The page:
A Delicious Tradition: History of the Sunday Roast

The classic Sunday roast has become as intertwined with British culture as cups of tea and conversations about the weather.

 

Whether you keep the spuds until last, savour the tender meat most or can’t enjoy your meal without lashings of gravy, this coming together of simple ingredients has created a staple British dish with origins dating back hundreds of years.

 

HUMBLE BEGINNINGS

It’s the 15th century, with England under the reign of King Henry VII, when the tradition of roast beef on a Sunday is believed to have been established. Royal guards would consume the meat after their Sunday church service, earning them the nickname ‘beefeaters’.

Fast forward to the industrial revolution, meat was traditionally left to hang on a spit above a roaring fire for hours. For those without the luxury of a large fireplace or unable to afford large quantities of meat, portions would be dropped off at the baker’s on their way to church to slow-cook in the bread ovens. Any leftovers were enjoyed in stews and pies throughout the week.

 

Discover Sunday Lunch at The Northall

Roast potatoes
A bowl of fresh vegetables

 

STAPLE CARBOHYDRATES

Widely acknowledged as a staple of the traditional Sunday roast, Yorkshire puddings didn't used to be part of the main attraction.

This fluffy cloud of batter was originally served with gravy as an appetiser to help fill people up before the main meal. Meat was expensive so hosts employed this tactic to save some pennies and ensure there were leftovers for the rest of the week.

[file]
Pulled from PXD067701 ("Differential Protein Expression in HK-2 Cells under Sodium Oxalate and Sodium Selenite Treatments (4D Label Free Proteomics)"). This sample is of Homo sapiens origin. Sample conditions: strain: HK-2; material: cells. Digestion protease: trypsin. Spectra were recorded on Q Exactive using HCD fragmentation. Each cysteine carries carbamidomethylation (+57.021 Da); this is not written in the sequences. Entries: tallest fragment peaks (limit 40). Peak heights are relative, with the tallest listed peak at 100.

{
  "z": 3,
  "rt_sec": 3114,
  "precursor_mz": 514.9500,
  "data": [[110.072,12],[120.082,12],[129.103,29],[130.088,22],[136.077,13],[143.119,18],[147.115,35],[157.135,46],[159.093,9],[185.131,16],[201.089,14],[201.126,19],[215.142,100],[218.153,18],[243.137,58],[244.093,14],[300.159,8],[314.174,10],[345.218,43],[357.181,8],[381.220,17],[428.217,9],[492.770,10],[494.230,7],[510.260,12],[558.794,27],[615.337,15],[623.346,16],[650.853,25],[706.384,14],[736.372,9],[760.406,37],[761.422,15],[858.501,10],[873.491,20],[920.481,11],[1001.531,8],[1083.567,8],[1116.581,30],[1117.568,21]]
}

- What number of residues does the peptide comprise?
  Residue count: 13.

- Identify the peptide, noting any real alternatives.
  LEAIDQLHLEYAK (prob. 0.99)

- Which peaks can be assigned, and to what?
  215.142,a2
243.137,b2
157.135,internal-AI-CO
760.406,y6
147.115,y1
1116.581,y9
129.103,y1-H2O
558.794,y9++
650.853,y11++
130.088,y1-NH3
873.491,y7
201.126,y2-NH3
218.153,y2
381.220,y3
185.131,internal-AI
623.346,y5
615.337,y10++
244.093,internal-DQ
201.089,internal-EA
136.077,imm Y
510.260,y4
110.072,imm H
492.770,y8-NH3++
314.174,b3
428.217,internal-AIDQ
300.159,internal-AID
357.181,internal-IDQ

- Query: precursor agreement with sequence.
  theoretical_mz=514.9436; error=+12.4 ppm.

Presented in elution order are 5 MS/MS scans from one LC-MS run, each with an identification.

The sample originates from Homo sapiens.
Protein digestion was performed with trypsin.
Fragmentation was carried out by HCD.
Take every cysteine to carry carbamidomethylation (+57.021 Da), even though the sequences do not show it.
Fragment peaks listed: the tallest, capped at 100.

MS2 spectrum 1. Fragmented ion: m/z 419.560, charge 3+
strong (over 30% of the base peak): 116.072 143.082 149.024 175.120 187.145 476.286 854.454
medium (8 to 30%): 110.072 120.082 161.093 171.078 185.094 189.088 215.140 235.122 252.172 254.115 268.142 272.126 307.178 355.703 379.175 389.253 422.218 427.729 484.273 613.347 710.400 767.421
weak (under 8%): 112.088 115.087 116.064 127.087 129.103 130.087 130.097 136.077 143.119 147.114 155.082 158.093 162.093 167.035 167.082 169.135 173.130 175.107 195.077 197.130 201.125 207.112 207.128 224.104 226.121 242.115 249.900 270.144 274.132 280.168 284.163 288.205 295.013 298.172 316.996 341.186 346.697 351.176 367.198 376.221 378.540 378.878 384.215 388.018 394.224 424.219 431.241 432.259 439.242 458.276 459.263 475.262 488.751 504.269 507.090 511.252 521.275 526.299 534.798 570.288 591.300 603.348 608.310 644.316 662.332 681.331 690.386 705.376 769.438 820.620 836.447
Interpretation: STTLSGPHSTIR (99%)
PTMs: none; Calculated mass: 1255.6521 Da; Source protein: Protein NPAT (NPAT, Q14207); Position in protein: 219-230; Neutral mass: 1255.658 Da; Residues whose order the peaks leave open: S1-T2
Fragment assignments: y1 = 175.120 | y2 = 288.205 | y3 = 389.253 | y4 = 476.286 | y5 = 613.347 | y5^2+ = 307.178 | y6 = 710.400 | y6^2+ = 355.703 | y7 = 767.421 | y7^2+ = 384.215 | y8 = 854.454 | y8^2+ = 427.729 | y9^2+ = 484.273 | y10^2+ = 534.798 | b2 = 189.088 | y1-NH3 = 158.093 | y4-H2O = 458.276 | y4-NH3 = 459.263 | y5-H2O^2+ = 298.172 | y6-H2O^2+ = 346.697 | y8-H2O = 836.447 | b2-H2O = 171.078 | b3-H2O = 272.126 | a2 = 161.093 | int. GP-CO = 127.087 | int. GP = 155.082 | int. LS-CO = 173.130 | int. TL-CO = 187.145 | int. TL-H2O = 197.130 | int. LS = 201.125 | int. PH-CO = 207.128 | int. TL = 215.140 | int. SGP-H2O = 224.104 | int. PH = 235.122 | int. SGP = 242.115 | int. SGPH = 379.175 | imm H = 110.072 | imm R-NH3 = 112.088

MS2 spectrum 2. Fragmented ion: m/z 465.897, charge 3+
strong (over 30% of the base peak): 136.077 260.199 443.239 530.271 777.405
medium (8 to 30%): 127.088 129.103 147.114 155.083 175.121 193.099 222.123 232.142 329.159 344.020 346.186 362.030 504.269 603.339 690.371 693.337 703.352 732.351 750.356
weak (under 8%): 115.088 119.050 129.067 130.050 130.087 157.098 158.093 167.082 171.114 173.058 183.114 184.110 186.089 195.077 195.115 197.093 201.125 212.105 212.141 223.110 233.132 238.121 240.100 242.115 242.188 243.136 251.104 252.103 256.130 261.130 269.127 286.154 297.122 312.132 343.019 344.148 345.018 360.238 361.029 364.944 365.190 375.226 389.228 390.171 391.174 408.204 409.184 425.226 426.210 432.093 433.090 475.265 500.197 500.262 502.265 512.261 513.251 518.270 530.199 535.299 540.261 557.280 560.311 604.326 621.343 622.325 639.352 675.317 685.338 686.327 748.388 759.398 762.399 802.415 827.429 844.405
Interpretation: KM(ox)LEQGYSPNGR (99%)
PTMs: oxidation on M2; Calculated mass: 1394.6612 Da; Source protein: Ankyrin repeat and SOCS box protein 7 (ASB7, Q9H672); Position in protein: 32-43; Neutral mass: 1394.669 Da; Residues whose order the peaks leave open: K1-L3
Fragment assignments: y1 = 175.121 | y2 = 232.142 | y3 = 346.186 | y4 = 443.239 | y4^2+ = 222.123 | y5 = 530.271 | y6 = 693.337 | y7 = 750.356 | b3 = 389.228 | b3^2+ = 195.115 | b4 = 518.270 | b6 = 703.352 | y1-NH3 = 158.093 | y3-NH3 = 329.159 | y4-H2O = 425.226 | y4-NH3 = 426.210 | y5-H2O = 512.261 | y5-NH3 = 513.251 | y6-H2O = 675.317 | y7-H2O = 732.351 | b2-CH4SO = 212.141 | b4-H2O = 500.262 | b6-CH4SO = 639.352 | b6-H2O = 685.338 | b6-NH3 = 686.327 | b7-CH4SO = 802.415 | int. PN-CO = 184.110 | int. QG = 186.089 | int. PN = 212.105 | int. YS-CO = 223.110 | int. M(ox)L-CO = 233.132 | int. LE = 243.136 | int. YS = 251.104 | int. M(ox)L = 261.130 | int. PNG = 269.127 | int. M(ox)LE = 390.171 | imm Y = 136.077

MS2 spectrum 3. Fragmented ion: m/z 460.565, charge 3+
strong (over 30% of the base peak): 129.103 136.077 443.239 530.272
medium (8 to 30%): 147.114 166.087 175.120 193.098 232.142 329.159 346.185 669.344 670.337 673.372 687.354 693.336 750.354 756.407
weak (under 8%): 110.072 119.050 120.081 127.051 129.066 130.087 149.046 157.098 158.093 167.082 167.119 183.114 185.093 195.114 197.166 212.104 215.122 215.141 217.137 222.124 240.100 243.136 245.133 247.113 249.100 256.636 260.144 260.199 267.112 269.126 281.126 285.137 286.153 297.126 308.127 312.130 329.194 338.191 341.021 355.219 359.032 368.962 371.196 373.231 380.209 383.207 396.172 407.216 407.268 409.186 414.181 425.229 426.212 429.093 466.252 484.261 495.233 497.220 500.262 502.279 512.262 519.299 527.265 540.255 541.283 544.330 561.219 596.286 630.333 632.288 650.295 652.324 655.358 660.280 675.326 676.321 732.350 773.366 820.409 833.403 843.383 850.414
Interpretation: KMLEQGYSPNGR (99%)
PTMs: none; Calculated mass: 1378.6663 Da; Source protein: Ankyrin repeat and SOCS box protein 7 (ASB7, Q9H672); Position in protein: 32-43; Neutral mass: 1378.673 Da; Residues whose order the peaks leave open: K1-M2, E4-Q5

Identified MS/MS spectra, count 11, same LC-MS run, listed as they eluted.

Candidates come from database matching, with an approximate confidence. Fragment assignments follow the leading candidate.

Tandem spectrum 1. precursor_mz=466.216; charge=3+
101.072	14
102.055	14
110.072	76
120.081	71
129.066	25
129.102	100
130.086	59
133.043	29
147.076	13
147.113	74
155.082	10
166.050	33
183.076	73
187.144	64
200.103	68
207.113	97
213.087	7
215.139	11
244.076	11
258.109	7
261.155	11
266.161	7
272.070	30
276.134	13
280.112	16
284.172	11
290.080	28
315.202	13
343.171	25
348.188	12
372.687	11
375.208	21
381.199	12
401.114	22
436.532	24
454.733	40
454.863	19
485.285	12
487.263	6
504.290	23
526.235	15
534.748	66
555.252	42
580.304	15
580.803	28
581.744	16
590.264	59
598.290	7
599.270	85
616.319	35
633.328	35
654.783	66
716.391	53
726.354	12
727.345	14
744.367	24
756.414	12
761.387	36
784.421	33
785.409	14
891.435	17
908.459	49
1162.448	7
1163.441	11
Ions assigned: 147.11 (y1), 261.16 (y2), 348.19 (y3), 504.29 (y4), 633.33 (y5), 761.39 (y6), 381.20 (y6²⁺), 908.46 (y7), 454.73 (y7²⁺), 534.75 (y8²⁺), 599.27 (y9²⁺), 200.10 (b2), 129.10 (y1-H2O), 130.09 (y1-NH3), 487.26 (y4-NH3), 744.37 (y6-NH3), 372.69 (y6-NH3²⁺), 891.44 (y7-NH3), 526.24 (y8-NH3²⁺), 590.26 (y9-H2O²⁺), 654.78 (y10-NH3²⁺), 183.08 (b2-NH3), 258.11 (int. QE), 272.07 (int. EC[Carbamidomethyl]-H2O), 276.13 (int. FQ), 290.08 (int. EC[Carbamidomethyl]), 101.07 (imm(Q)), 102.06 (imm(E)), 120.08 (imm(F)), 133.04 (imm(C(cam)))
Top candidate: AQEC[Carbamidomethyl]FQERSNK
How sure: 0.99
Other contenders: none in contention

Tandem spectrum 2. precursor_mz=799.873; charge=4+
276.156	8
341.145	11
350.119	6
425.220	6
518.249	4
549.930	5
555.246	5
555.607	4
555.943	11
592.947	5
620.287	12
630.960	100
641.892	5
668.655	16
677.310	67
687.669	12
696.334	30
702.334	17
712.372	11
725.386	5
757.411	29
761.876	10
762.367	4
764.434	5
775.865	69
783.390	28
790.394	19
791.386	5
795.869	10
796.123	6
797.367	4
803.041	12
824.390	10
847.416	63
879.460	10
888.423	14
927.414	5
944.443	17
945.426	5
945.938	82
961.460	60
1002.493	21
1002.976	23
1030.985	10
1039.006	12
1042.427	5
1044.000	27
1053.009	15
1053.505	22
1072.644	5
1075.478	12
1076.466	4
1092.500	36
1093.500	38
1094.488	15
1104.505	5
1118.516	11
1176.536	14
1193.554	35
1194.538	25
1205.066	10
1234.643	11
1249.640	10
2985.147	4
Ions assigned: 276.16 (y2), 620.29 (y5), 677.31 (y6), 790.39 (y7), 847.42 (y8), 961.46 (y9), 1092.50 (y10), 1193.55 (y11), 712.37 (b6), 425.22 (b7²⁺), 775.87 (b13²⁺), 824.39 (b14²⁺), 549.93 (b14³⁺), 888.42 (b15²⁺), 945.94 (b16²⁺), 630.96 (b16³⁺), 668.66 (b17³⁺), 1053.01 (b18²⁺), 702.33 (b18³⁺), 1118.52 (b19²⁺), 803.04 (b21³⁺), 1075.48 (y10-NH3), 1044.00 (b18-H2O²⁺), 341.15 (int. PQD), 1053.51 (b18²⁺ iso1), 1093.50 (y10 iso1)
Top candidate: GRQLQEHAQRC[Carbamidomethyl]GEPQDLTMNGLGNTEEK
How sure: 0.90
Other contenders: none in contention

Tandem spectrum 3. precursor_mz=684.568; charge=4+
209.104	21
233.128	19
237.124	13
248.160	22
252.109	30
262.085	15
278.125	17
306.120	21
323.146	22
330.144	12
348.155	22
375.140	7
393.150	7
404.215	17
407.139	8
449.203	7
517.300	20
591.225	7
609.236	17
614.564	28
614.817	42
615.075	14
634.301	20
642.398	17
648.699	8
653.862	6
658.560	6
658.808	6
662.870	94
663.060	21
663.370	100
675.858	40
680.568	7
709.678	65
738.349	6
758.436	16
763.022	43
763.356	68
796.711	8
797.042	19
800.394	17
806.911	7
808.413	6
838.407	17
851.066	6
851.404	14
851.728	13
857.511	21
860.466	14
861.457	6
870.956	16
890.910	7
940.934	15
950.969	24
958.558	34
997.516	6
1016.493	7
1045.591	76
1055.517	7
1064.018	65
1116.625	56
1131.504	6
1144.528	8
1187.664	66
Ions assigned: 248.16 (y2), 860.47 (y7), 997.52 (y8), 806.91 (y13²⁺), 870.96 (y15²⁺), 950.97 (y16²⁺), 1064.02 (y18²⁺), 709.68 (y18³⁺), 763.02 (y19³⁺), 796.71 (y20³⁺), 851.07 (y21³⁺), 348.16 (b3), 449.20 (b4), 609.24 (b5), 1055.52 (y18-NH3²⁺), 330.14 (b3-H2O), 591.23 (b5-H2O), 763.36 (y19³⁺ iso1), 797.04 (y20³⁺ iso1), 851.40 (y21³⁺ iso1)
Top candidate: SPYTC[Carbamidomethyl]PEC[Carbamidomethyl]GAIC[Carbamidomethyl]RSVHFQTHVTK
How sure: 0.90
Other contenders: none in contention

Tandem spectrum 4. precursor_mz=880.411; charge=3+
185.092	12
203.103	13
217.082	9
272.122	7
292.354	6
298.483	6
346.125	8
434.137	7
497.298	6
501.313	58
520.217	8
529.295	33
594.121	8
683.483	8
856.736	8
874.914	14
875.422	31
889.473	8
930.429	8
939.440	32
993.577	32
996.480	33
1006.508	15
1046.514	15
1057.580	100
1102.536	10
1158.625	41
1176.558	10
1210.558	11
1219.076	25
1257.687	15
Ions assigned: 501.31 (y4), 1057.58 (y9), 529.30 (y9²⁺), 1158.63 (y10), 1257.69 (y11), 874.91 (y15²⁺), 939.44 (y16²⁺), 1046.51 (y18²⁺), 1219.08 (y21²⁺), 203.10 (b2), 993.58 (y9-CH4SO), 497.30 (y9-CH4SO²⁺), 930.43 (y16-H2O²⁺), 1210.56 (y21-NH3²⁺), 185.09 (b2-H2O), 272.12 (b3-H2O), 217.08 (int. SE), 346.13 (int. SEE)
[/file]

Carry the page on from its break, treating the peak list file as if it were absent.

Roast potatoes, however, weren’t always so appreciated by Brits. In fact, in 1795 a campaign was launched by the Board of Agriculture to encourage people to eat them. The movement ended up being a success and potatoes became a key ingredient in people’s diets.

 

Discover Sunday Lunch at Kerridge's Bar & Grill

 

5-A-DAY

What's a Sunday roast without an array of colourful accompaniments? Sharing the plate with protein and carbs are our classic Sunday roast vegetables. Whether baked, steamed or boiled, common varieties include suede, parsnips, broccoli, cabbage, carrots and green beans. Cauliflower cheese also never goes amiss.

Did you know that before the 17th century, almost all carrots were purple in colour? Originating from Afghanistan around 5,000 years ago, Dutch growers gradually developed this tasty veg into the orange varieties we know today.

Another fun fact – broccoli was originally engineered from a cabbage relative in ancient Roman times. It was introduced in England in the 1700s and fondly nicknamed, “Italian Asparagus”.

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